Permutation question (math) [ ]

In summary, the conversation is about a permutation question in math, where the correct answer is C. The person is stumped and asks for help in solving the problem. Another person suggests adding up the ways to get to each vertex, using a hint and filling in some of the vertexes. They clarify that the park is considered a blank and explain how to get the numbers for the dots in the park. Finally, they answer a question about the number of ways to get to a second vertex with only one other vertex leading into it.
  • #1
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permutation question (math) [urgent]

image here

please solve this problem for me. the correct answer is c.

i put 10!/(4!6!), then i know i am suppose to divide/subtract something, but i don't know what. (i have never done this kind of problem before.)
 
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  • #2
hell I am stumped...
 
  • #3
You can just add up the ways to get to each vertex. Here are the first few (period represents a vertex, number before each vertex is the number of ways to get to it):
Code:
1. 1. 1. 1. 1.  .  .
1. 2. 3. 4. 5.  .  .
1. 3. 6.        .  .
1. 4.10.  .  .  .  .
 .  .  .  .  .  .  .

See what I'm doing and why?
 
  • #4
somebody please help
 
  • #5
but how u going to get the numbers for the dots in the park!

i did try to solvei t using pascal triangle thing...but i got stuck on the park thing...
 
  • #6
There are no dots in the park. And it's not exactly Pascal's triangle because of the park. Here's a hint (some more vertexes filled in):
Code:
1. 1. 1. 1. 1.  .  .
1. 2. 3. 4. 5. 6.  .
1. 3. 6.       6.  .
1. 4.10.10.  .  .  .
 .  .  .  .  .  .  .
 
  • #7
Im guessing the park is considered as one big square.
 
  • #8
No, the park is considered a blank. The number of ways to get to any vertex is equal to the sum of the number of ways to get to any of the immediately preceding vertices.
 
  • #9
why u have a 10 after the 10? how the get the second 10?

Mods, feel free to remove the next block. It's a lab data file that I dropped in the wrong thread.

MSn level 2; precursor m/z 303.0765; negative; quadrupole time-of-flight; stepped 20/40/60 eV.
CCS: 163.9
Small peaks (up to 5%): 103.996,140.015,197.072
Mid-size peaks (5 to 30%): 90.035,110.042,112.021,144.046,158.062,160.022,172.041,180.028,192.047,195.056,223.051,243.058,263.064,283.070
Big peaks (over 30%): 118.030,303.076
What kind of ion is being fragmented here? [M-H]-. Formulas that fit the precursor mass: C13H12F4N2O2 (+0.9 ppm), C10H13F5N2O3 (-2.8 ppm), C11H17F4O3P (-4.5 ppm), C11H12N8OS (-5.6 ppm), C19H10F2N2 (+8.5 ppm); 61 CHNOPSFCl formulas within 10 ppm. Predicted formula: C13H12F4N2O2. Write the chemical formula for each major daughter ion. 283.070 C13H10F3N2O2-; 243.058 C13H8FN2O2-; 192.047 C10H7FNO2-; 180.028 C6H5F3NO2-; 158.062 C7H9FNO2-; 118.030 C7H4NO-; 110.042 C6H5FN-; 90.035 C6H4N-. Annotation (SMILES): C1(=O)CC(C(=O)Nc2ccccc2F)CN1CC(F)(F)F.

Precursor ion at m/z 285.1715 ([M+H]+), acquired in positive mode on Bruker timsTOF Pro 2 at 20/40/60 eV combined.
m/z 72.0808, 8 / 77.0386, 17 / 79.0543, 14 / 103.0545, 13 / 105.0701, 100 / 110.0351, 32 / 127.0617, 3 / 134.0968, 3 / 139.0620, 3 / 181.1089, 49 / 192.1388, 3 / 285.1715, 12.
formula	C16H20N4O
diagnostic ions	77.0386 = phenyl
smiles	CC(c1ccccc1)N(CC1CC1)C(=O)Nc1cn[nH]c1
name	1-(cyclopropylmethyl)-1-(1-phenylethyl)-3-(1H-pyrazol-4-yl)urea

• #10
For example take the first 10 you get, at vertex (4, 3) by row, column. At vertex (3, 3) you have a 6, and at vertex (4, 2) you have a 4. You can get to the 10 one of two ways: through (3, 3) by going south, and through (4, 2) by going east. There are 6 ways to get to (3, 3) so there are 6 ways to get to (3, 3) and then go south. There are 4 ways to get to (4, 2) so there are 4 ways to get to (4, 2) and then go east. So you have 4 ways + 6 ways = 10 ways for vertex (4, 3).

If a vertex only has one other vertex leading into it--say the other vertex has 7 ways to get to it--then how many ways can you get to that second vertex?
 
  • #11
oh...i think i got it...thanks for this "If a vertex only has one other vertex leading into it--say the other vertex has 7 ways to get to it--then how many ways can you get to that second vertex?"

again..thanks alot!
 

1. What is a permutation?

A permutation is an arrangement of objects in a specific order. It is often denoted by the symbol "P" and is used in combinatorics and probability.

2. How do you calculate the number of permutations?

The number of permutations can be calculated using the formula n! / (n-r)! where n is the total number of objects and r is the number of objects being chosen for the permutation.

3. What is the difference between a permutation and a combination?

A permutation takes into account the order of the objects, while a combination does not. In a combination, the order does not matter, whereas in a permutation, the order does matter.

4. Can a permutation have repetitions?

Yes, a permutation can have repetitions. This is known as a repeated permutation and is used when there are repeated objects in the set.

5. How are permutations used in real life?

Permutations are used in a variety of real-life scenarios, such as in statistics to calculate probabilities, in coding to create unique combinations of characters, and in music to create different melodies and chord progressions.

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